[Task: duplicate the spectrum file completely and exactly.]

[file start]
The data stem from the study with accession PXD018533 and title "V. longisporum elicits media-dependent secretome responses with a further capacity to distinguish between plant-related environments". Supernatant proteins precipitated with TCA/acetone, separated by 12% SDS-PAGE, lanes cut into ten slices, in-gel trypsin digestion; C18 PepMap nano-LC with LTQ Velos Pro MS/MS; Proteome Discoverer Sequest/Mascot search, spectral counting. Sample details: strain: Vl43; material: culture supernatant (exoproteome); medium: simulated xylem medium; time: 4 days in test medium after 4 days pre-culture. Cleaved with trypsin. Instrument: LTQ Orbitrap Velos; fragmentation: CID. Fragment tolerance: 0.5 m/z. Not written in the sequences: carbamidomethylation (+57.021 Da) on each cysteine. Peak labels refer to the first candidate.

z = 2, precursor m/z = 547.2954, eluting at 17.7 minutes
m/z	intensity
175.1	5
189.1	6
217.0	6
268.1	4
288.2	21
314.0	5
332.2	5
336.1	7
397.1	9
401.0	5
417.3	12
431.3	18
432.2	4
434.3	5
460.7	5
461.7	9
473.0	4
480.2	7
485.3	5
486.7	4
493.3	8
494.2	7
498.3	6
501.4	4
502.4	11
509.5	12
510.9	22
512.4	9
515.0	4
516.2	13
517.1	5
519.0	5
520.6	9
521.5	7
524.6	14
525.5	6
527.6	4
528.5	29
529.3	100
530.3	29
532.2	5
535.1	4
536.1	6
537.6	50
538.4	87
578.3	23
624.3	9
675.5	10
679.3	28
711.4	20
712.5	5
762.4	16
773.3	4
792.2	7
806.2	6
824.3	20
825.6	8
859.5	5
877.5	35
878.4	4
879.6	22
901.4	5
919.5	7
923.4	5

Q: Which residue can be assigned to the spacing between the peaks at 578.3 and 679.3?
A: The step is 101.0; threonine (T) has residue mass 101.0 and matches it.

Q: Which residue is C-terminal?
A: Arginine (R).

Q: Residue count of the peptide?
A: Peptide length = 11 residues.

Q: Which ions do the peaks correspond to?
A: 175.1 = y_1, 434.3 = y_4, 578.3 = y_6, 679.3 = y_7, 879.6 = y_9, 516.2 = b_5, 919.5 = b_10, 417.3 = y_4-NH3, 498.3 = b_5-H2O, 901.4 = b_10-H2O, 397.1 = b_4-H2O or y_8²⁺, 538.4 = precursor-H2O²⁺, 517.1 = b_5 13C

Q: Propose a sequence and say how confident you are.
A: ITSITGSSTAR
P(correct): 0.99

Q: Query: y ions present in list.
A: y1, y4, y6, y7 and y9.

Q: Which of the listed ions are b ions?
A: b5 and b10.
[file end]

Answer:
The data stem from the study with accession PXD018533 and title "V. longisporum elicits media-dependent secretome responses with a further capacity to distinguish between plant-related environments". Supernatant proteins precipitated with TCA/acetone, separated by 12% SDS-PAGE, lanes cut into ten slices, in-gel trypsin digestion; C18 PepMap nano-LC with LTQ Velos Pro MS/MS; Proteome Discoverer Sequest/Mascot search, spectral counting. Sample details: strain: Vl43; material: culture supernatant (exoproteome); medium: simulated xylem medium; time: 4 days in test medium after 4 days pre-culture. Cleaved with trypsin. Instrument: LTQ Orbitrap Velos; fragmentation: CID. Fragment tolerance: 0.5 m/z. Not written in the sequences: carbamidomethylation (+57.021 Da) on each cysteine. Peak labels refer to the first candidate.

z = 2, precursor m/z = 547.2954, eluting at 17.7 minutes
m/z	intensity
175.1	5
189.1	6
217.0	6
268.1	4
288.2	21
314.0	5
332.2	5
336.1	7
397.1	9
401.0	5
417.3	12
431.3	18
432.2	4
434.3	5
460.7	5
461.7	9
473.0	4
480.2	7
485.3	5
486.7	4
493.3	8
494.2	7
498.3	6
501.4	4
502.4	11
509.5	12
510.9	22
512.4	9
515.0	4
516.2	13
517.1	5
519.0	5
520.6	9
521.5	7
524.6	14
525.5	6
527.6	4
528.5	29
529.3	100
530.3	29
532.2	5
535.1	4
536.1	6
537.6	50
538.4	87
578.3	23
624.3	9
675.5	10
679.3	28
711.4	20
712.5	5
762.4	16
773.3	4
792.2	7
806.2	6
824.3	20
825.6	8
859.5	5
877.5	35
878.4	4
879.6	22
901.4	5
919.5	7
923.4	5

Q: Which residue can be assigned to the spacing between the peaks at 578.3 and 679.3?
A: The step is 101.0; threonine (T) has residue mass 101.0 and matches it.

Q: Which residue is C-terminal?
A: Arginine (R).

Q: Residue count of the peptide?
A: Peptide length = 11 residues.

Q: Which ions do the peaks correspond to?
A: 175.1 = y_1, 434.3 = y_4, 578.3 = y_6, 679.3 = y_7, 879.6 = y_9, 516.2 = b_5, 919.5 = b_10, 417.3 = y_4-NH3, 498.3 = b_5-H2O, 901.4 = b_10-H2O, 397.1 = b_4-H2O or y_8²⁺, 538.4 = precursor-H2O²⁺, 517.1 = b_5 13C

Q: Propose a sequence and say how confident you are.
A: ITSITGSSTAR
P(correct): 0.99

Q: Query: y ions present in list.
A: y1, y4, y6, y7 and y9.

Q: Which of the listed ions are b ions?
A: b5 and b10.